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More Facts about the Loch Ness Monster
Sir Peter Scott who is the son of the renowned explorer Robert Falcon Scott offered a new scientific name to the Loch Ness monster in 1975. The monster was renamed as Nessiteras Rhombopteryx, which means the “Ness wonder with a diamond fin”. However, many skeptics said that the name was an anagram of the name “monster hoax by Sir Peter S”. Later, Dr. Robert Rines who is a part of the American Academy of Applied Science and leader of the major survey on Loch Ness countered this statement with a response stating “yes, both pictures are monsters, R.” The name was further shortened by the masses to “Nessie”.
On 12th November 1933, Hugh Gray took Nessie’s first photograph near Foyers. He was witness to an object that rose between two and three feet out of the water that created turbulence. He clicked five pictures of the phenomenon.
Dr. Robert Kenneth Wilson from London took the most well known picture of the monster in 1934 neat Invermoriston. The photograph showing a head and a long neck emerging out of the water and was published in the Daily Mail. The picture is known as the “surgeon’s photograph” because Dr. Wilson refused to be connected with the photograph. In fact, after almost sixty years, the picture was discovered to be a hoax.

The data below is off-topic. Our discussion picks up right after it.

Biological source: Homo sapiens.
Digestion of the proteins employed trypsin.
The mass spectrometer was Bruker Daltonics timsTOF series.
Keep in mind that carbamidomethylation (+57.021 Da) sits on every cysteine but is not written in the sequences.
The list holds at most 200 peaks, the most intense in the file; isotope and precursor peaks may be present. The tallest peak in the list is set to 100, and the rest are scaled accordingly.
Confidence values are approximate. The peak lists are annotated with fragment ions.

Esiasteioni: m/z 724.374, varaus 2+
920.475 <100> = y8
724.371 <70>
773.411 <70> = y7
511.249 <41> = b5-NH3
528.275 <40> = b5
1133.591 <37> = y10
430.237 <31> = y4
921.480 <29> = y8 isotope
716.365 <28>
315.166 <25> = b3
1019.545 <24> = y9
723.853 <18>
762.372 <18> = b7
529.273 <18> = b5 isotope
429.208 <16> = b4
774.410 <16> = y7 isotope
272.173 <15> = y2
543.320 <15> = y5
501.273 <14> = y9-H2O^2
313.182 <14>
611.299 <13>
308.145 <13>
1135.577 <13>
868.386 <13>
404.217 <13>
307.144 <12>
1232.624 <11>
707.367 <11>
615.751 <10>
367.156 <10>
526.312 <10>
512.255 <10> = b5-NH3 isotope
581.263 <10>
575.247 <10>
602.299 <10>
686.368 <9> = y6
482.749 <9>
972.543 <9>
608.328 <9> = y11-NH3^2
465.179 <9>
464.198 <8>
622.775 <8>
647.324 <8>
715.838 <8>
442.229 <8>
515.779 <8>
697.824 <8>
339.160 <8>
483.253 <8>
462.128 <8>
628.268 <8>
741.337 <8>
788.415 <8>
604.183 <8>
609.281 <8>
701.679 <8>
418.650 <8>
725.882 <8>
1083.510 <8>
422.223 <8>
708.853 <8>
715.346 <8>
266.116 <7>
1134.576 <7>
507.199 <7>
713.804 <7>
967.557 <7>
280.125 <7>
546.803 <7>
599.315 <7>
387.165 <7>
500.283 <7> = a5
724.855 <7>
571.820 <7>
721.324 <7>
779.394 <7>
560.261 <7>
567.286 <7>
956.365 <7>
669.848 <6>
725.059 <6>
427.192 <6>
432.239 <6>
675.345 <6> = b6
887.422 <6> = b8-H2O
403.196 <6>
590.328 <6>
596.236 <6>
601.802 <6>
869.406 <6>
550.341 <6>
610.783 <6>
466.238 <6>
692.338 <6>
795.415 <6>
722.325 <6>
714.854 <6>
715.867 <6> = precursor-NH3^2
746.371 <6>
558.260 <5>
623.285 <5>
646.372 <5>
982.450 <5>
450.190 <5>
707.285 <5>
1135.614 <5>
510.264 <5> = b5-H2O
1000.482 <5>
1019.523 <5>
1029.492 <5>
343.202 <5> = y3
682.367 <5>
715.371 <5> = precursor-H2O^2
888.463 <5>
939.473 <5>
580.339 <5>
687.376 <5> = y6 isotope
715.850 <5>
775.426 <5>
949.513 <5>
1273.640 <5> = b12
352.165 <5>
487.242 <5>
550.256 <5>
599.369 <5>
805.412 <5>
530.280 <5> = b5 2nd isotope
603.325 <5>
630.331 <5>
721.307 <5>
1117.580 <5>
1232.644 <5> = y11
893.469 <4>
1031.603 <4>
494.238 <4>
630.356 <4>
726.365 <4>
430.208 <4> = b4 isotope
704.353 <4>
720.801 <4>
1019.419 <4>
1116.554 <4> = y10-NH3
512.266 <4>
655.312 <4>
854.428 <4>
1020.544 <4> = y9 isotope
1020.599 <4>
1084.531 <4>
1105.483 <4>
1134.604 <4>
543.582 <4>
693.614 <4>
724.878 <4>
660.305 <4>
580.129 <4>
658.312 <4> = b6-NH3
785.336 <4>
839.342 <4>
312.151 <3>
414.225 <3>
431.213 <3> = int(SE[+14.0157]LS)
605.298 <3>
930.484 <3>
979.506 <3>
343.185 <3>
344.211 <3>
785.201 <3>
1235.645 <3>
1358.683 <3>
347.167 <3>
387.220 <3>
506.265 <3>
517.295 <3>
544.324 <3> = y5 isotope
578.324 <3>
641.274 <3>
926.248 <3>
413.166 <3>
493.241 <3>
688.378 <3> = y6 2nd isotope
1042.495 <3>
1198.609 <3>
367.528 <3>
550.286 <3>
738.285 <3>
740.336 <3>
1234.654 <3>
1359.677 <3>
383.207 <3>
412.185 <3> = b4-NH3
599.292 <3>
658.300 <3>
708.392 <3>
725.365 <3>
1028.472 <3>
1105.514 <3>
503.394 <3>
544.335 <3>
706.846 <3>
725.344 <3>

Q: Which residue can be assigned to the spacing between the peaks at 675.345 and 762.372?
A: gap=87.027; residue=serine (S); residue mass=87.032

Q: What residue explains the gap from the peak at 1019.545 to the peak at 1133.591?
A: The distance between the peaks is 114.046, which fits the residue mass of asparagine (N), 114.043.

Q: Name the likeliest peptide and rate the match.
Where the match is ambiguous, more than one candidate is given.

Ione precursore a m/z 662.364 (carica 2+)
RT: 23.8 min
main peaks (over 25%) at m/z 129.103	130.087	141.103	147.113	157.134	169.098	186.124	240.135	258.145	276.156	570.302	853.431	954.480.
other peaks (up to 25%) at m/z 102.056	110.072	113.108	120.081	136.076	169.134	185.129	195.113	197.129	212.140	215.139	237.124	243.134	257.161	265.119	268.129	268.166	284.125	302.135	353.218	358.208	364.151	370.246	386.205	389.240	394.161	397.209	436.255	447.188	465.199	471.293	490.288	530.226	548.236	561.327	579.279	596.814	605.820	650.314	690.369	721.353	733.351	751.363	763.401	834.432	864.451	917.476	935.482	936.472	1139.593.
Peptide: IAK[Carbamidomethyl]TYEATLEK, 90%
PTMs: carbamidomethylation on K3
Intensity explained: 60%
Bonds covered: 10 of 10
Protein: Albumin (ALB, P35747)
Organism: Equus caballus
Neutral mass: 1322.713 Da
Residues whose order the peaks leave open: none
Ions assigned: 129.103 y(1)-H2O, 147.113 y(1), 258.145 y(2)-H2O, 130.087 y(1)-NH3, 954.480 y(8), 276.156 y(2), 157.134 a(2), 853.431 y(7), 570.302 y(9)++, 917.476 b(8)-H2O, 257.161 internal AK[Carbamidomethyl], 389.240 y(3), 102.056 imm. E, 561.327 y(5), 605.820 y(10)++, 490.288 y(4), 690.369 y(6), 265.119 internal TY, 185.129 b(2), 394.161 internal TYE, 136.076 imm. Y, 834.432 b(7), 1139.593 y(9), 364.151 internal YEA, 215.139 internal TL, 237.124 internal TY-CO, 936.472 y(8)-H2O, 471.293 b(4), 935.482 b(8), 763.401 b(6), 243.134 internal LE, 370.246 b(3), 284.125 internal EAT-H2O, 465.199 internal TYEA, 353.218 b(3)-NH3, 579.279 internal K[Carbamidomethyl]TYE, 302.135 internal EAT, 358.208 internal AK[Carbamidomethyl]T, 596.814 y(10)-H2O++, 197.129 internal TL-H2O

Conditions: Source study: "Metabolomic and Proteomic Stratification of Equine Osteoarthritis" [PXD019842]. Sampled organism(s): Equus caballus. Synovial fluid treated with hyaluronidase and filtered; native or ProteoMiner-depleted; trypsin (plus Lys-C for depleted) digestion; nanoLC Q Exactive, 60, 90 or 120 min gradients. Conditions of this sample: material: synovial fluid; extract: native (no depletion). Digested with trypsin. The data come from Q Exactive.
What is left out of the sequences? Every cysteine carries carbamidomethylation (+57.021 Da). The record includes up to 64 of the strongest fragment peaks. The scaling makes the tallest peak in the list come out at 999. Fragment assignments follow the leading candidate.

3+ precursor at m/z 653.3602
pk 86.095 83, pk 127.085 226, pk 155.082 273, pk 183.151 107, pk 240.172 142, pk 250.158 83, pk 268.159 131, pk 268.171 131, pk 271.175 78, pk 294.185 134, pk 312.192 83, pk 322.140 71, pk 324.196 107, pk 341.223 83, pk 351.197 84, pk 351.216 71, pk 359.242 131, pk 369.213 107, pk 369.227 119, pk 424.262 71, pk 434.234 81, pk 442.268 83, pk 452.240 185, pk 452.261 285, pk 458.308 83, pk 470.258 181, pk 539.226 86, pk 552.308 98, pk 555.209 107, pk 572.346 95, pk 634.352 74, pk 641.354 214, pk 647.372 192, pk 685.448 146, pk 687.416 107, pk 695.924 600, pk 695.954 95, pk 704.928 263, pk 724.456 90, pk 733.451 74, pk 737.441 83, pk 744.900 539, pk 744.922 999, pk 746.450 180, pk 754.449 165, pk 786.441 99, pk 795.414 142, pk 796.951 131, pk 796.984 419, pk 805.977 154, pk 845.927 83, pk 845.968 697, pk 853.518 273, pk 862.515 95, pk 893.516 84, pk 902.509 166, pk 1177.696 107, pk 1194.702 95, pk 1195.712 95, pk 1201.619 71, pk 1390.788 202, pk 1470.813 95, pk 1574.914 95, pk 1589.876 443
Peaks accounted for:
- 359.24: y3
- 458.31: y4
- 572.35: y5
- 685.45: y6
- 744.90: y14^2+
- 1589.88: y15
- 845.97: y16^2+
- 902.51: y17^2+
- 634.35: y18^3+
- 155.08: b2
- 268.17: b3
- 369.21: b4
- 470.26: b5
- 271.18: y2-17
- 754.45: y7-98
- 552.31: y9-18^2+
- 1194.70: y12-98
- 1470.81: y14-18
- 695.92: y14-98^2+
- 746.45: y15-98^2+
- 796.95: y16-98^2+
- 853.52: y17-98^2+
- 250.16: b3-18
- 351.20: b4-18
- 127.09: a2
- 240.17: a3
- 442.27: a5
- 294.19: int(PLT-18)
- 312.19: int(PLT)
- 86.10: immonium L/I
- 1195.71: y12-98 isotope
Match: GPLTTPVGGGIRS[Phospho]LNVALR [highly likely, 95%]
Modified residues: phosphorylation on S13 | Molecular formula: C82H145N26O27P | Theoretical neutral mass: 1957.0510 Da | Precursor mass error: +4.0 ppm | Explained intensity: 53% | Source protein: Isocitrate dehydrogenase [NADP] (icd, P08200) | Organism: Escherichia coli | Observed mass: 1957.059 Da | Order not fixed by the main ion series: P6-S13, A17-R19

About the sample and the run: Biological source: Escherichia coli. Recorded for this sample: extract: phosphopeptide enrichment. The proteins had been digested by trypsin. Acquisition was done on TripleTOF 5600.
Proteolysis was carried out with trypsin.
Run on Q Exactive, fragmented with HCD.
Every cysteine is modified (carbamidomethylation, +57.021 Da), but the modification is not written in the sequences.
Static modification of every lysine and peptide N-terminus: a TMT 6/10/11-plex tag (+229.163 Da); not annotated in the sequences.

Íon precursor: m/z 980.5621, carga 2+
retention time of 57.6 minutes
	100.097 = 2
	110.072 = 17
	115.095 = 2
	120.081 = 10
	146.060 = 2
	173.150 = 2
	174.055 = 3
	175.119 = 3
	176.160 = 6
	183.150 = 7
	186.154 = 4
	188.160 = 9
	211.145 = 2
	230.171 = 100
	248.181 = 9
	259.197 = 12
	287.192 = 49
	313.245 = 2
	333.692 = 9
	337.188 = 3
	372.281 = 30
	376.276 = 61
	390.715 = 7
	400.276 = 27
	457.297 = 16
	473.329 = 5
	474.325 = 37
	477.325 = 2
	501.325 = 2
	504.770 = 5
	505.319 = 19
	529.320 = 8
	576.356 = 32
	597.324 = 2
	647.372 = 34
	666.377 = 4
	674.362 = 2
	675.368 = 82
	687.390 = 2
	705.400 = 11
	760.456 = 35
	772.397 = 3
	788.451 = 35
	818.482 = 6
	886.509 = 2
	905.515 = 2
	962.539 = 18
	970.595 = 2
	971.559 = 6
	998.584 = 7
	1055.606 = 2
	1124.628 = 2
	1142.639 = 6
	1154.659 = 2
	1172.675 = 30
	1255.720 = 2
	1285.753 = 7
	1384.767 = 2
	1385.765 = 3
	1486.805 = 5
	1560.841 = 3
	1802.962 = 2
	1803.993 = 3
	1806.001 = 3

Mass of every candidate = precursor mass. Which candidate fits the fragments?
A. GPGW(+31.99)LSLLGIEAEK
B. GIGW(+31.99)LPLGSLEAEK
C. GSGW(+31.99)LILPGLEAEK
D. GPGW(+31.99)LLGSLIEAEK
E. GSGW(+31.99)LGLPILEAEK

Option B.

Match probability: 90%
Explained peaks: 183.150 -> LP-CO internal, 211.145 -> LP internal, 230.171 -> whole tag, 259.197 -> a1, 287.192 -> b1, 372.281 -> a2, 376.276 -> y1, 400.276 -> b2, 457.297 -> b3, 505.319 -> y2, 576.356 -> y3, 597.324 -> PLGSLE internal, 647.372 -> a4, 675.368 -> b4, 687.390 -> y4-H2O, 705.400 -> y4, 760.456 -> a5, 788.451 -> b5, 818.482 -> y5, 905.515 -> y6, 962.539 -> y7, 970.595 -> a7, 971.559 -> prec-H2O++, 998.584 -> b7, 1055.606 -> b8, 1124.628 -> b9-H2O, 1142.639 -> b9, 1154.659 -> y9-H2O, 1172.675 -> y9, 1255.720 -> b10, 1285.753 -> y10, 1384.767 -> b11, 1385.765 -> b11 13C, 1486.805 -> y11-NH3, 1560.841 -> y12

Another hoax associated with the Loch Ness monster happened in December 1933 when the Daily Mail hired Marmaduke Wetherall, a famous big-game hunter to discover the monster. The mission turned out to be more difficult than his anticipation but Wetherall was very glad when he discovered a series of large footmarks. The casts of the marks were soon sent to the National History Museum, where it was discovered the marks were actually made by an ornamental Hippopotamus. Wetherall’s findings were discredited; however, the question of whether Wetherall planted the footmarks or was cheated by another hoaxer remains.
An Italian journalist claimed in the year 1959 that Nessie was created by him in the year 1933. Francesco Gasprini, a London correspondent with a newspaper in Milan was unable to find any catching news. When he read a short news item in a Scottish newspaper about a strange fish being discovered by two fishermen, he expanded the story to a monster. In addition, he claims that he created the eyewitnesses and made drawings and pictures for publication use. Gasprini had plans to kill the monster or make it escape from the Loch, however, the press continued with the story and the rest is history.